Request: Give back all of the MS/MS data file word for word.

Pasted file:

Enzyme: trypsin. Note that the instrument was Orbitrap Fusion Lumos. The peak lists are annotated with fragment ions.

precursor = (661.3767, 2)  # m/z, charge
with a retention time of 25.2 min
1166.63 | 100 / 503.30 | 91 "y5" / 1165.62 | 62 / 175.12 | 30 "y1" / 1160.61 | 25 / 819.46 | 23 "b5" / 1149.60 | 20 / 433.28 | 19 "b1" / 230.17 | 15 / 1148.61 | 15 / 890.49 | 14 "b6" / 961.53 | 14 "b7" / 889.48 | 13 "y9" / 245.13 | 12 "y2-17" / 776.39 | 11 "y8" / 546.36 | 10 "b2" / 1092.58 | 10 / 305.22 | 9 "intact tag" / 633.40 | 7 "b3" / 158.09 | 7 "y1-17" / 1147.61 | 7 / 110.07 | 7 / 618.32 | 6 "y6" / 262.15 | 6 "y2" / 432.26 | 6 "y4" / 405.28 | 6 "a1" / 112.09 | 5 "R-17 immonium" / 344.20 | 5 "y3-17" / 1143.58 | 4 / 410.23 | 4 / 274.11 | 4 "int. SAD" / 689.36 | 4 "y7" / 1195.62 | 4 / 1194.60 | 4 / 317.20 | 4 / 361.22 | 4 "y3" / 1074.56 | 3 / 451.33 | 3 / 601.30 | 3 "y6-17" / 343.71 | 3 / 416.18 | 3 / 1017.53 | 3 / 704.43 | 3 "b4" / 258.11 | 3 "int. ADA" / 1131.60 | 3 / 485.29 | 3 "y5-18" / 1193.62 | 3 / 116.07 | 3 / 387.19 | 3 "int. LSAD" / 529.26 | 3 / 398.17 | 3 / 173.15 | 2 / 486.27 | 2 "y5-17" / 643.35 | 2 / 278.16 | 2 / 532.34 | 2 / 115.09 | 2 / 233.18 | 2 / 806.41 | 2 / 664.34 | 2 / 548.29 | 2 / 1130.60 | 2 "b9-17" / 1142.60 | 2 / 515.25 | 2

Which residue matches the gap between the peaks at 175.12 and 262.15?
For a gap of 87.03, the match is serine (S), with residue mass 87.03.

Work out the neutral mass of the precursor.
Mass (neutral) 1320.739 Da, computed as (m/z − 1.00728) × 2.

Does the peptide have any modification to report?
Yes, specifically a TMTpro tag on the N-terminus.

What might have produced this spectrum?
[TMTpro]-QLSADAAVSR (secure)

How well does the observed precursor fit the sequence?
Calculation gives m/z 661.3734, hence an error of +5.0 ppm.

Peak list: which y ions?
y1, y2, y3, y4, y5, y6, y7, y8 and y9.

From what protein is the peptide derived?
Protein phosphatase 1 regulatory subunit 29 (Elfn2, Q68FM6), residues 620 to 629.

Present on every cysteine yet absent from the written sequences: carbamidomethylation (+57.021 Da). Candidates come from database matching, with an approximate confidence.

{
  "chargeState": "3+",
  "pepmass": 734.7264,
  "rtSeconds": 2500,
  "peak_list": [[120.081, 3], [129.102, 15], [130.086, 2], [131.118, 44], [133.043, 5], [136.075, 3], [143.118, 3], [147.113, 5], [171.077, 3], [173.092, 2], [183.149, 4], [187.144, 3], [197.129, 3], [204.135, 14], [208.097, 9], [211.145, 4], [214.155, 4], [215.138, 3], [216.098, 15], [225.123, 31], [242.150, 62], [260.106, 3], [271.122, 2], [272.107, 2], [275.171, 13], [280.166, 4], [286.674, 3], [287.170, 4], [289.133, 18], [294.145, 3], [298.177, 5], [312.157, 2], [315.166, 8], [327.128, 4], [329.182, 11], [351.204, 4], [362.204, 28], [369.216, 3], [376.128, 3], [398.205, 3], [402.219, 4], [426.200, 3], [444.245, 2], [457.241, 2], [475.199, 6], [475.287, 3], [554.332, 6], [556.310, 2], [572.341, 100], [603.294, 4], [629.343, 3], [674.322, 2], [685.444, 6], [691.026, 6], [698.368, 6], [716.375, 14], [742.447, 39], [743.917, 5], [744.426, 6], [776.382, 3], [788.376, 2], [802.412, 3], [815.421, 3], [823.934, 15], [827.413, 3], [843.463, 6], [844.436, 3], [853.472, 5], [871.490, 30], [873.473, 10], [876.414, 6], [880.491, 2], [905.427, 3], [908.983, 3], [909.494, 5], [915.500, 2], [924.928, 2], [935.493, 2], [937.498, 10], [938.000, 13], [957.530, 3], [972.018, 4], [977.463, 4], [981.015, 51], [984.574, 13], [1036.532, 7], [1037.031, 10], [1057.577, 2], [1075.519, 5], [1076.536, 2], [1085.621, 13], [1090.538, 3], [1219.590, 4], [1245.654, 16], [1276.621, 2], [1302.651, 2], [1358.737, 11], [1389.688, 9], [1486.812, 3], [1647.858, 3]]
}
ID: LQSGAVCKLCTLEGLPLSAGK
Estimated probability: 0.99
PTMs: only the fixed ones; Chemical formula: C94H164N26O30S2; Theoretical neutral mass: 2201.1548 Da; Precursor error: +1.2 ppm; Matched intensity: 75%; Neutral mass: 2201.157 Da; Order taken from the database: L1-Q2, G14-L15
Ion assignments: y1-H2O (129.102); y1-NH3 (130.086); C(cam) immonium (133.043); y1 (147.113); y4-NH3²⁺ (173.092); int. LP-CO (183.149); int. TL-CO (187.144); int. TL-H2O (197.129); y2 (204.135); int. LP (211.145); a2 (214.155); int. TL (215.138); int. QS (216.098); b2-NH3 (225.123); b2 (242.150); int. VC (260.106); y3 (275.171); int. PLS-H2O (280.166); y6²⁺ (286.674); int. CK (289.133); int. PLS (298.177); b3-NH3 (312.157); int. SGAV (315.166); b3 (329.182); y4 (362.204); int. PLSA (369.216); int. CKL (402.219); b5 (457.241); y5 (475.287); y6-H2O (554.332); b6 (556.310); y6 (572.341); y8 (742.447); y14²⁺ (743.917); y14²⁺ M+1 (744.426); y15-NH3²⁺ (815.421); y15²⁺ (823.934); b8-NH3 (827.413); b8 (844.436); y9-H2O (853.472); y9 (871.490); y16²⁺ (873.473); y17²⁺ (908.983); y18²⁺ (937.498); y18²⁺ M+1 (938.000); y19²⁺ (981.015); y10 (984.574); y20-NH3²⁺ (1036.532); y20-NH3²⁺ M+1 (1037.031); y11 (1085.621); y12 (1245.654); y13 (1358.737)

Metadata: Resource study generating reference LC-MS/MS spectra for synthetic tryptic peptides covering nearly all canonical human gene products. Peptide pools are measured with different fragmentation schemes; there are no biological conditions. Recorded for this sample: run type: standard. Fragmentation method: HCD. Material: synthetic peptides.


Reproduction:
Enzyme: trypsin. Note that the instrument was Orbitrap Fusion Lumos. The peak lists are annotated with fragment ions.

precursor = (661.3767, 2)  # m/z, charge
with a retention time of 25.2 min
1166.63 | 100 / 503.30 | 91 "y5" / 1165.62 | 62 / 175.12 | 30 "y1" / 1160.61 | 25 / 819.46 | 23 "b5" / 1149.60 | 20 / 433.28 | 19 "b1" / 230.17 | 15 / 1148.61 | 15 / 890.49 | 14 "b6" / 961.53 | 14 "b7" / 889.48 | 13 "y9" / 245.13 | 12 "y2-17" / 776.39 | 11 "y8" / 546.36 | 10 "b2" / 1092.58 | 10 / 305.22 | 9 "intact tag" / 633.40 | 7 "b3" / 158.09 | 7 "y1-17" / 1147.61 | 7 / 110.07 | 7 / 618.32 | 6 "y6" / 262.15 | 6 "y2" / 432.26 | 6 "y4" / 405.28 | 6 "a1" / 112.09 | 5 "R-17 immonium" / 344.20 | 5 "y3-17" / 1143.58 | 4 / 410.23 | 4 / 274.11 | 4 "int. SAD" / 689.36 | 4 "y7" / 1195.62 | 4 / 1194.60 | 4 / 317.20 | 4 / 361.22 | 4 "y3" / 1074.56 | 3 / 451.33 | 3 / 601.30 | 3 "y6-17" / 343.71 | 3 / 416.18 | 3 / 1017.53 | 3 / 704.43 | 3 "b4" / 258.11 | 3 "int. ADA" / 1131.60 | 3 / 485.29 | 3 "y5-18" / 1193.62 | 3 / 116.07 | 3 / 387.19 | 3 "int. LSAD" / 529.26 | 3 / 398.17 | 3 / 173.15 | 2 / 486.27 | 2 "y5-17" / 643.35 | 2 / 278.16 | 2 / 532.34 | 2 / 115.09 | 2 / 233.18 | 2 / 806.41 | 2 / 664.34 | 2 / 548.29 | 2 / 1130.60 | 2 "b9-17" / 1142.60 | 2 / 515.25 | 2

Which residue matches the gap between the peaks at 175.12 and 262.15?
For a gap of 87.03, the match is serine (S), with residue mass 87.03.

Work out the neutral mass of the precursor.
Mass (neutral) 1320.739 Da, computed as (m/z − 1.00728) × 2.

Does the peptide have any modification to report?
Yes, specifically a TMTpro tag on the N-terminus.

What might have produced this spectrum?
[TMTpro]-QLSADAAVSR (secure)

How well does the observed precursor fit the sequence?
Calculation gives m/z 661.3734, hence an error of +5.0 ppm.

Peak list: which y ions?
y1, y2, y3, y4, y5, y6, y7, y8 and y9.

From what protein is the peptide derived?
Protein phosphatase 1 regulatory subunit 29 (Elfn2, Q68FM6), residues 620 to 629.

Present on every cysteine yet absent from the written sequences: carbamidomethylation (+57.021 Da). Candidates come from database matching, with an approximate confidence.

{
  "chargeState": "3+",
  "pepmass": 734.7264,
  "rtSeconds": 2500,
  "peak_list": [[120.081, 3], [129.102, 15], [130.086, 2], [131.118, 44], [133.043, 5], [136.075, 3], [143.118, 3], [147.113, 5], [171.077, 3], [173.092, 2], [183.149, 4], [187.144, 3], [197.129, 3], [204.135, 14], [208.097, 9], [211.145, 4], [214.155, 4], [215.138, 3], [216.098, 15], [225.123, 31], [242.150, 62], [260.106, 3], [271.122, 2], [272.107, 2], [275.171, 13], [280.166, 4], [286.674, 3], [287.170, 4], [289.133, 18], [294.145, 3], [298.177, 5], [312.157, 2], [315.166, 8], [327.128, 4], [329.182, 11], [351.204, 4], [362.204, 28], [369.216, 3], [376.128, 3], [398.205, 3], [402.219, 4], [426.200, 3], [444.245, 2], [457.241, 2], [475.199, 6], [475.287, 3], [554.332, 6], [556.310, 2], [572.341, 100], [603.294, 4], [629.343, 3], [674.322, 2], [685.444, 6], [691.026, 6], [698.368, 6], [716.375, 14], [742.447, 39], [743.917, 5], [744.426, 6], [776.382, 3], [788.376, 2], [802.412, 3], [815.421, 3], [823.934, 15], [827.413, 3], [843.463, 6], [844.436, 3], [853.472, 5], [871.490, 30], [873.473, 10], [876.414, 6], [880.491, 2], [905.427, 3], [908.983, 3], [909.494, 5], [915.500, 2], [924.928, 2], [935.493, 2], [937.498, 10], [938.000, 13], [957.530, 3], [972.018, 4], [977.463, 4], [981.015, 51], [984.574, 13], [1036.532, 7], [1037.031, 10], [1057.577, 2], [1075.519, 5], [1076.536, 2], [1085.621, 13], [1090.538, 3], [1219.590, 4], [1245.654, 16], [1276.621, 2], [1302.651, 2], [1358.737, 11], [1389.688, 9], [1486.812, 3], [1647.858, 3]]
}
ID: LQSGAVCKLCTLEGLPLSAGK
Estimated probability: 0.99
PTMs: only the fixed ones; Chemical formula: C94H164N26O30S2; Theoretical neutral mass: 2201.1548 Da; Precursor error: +1.2 ppm; Matched intensity: 75%; Neutral mass: 2201.157 Da; Order taken from the database: L1-Q2, G14-L15
Ion assignments: y1-H2O (129.102); y1-NH3 (130.086); C(cam) immonium (133.043); y1 (147.113); y4-NH3²⁺ (173.092); int. LP-CO (183.149); int. TL-CO (187.144); int. TL-H2O (197.129); y2 (204.135); int. LP (211.145); a2 (214.155); int. TL (215.138); int. QS (216.098); b2-NH3 (225.123); b2 (242.150); int. VC (260.106); y3 (275.171); int. PLS-H2O (280.166); y6²⁺ (286.674); int. CK (289.133); int. PLS (298.177); b3-NH3 (312.157); int. SGAV (315.166); b3 (329.182); y4 (362.204); int. PLSA (369.216); int. CKL (402.219); b5 (457.241); y5 (475.287); y6-H2O (554.332); b6 (556.310); y6 (572.341); y8 (742.447); y14²⁺ (743.917); y14²⁺ M+1 (744.426); y15-NH3²⁺ (815.421); y15²⁺ (823.934); b8-NH3 (827.413); b8 (844.436); y9-H2O (853.472); y9 (871.490); y16²⁺ (873.473); y17²⁺ (908.983); y18²⁺ (937.498); y18²⁺ M+1 (938.000); y19²⁺ (981.015); y10 (984.574); y20-NH3²⁺ (1036.532); y20-NH3²⁺ M+1 (1037.031); y11 (1085.621); y12 (1245.654); y13 (1358.737)

Metadata: Resource study generating reference LC-MS/MS spectra for synthetic tryptic peptides covering nearly all canonical human gene products. Peptide pools are measured with different fragmentation schemes; there are no biological conditions. Recorded for this sample: run type: standard. Fragmentation method: HCD. Material: synthetic peptides.